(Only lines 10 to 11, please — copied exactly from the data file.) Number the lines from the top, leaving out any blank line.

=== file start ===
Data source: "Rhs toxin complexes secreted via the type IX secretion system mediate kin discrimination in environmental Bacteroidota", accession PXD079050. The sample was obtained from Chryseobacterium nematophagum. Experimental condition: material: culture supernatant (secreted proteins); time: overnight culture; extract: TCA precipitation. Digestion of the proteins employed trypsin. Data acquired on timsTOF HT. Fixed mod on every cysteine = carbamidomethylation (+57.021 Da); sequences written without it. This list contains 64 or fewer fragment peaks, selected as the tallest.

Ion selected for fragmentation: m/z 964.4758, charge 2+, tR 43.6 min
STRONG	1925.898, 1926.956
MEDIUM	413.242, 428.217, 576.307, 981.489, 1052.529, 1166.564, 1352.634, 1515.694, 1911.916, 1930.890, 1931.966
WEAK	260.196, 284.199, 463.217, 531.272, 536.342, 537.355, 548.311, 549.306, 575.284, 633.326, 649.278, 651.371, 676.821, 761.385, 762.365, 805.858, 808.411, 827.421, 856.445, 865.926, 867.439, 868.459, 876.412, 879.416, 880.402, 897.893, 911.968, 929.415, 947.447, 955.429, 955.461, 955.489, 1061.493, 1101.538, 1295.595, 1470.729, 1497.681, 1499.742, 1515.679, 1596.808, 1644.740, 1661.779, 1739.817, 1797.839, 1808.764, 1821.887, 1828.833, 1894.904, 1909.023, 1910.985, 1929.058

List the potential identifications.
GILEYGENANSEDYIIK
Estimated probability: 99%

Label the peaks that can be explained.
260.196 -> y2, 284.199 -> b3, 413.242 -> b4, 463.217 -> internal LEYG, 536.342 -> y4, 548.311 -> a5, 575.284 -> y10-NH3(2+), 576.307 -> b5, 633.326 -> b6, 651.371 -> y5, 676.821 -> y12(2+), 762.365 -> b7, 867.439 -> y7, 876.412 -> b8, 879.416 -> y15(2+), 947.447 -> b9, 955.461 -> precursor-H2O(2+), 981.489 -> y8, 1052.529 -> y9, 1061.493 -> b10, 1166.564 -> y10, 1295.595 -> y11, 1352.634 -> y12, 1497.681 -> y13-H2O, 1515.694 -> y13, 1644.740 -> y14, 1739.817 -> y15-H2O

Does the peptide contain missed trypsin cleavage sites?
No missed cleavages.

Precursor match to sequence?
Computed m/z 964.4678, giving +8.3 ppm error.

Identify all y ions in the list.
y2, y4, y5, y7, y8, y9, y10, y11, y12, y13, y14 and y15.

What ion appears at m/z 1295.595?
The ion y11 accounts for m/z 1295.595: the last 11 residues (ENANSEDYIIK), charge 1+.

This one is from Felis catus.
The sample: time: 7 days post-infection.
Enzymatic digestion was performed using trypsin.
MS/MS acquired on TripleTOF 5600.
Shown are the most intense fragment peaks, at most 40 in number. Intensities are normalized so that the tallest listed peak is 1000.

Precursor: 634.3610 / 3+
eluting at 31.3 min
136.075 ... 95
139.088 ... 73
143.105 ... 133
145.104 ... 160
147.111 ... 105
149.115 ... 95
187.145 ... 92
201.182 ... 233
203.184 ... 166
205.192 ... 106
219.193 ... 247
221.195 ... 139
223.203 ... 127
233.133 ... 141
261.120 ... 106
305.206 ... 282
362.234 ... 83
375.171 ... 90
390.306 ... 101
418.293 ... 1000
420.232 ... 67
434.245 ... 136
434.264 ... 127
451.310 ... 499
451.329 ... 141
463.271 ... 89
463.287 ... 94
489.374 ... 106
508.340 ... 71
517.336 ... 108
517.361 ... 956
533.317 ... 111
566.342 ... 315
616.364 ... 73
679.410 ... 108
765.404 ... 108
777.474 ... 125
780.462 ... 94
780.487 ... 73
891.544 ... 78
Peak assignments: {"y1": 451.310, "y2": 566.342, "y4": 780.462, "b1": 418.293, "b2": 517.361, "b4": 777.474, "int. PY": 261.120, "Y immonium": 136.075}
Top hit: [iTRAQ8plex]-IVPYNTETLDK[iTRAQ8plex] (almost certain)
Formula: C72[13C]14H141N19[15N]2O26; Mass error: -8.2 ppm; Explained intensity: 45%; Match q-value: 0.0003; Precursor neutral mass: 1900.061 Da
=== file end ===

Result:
260.196 -> y2, 284.199 -> b3, 413.242 -> b4, 463.217 -> internal LEYG, 536.342 -> y4, 548.311 -> a5, 575.284 -> y10-NH3(2+), 576.307 -> b5, 633.326 -> b6, 651.371 -> y5, 676.821 -> y12(2+), 762.365 -> b7, 867.439 -> y7, 876.412 -> b8, 879.416 -> y15(2+), 947.447 -> b9, 955.461 -> precursor-H2O(2+), 981.489 -> y8, 1052.529 -> y9, 1061.493 -> b10, 1166.564 -> y10, 1295.595 -> y11, 1352.634 -> y12, 1497.681 -> y13-H2O, 1515.694 -> y13, 1644.740 -> y14, 1739.817 -> y15-H2O

Does the peptide contain missed trypsin cleavage sites?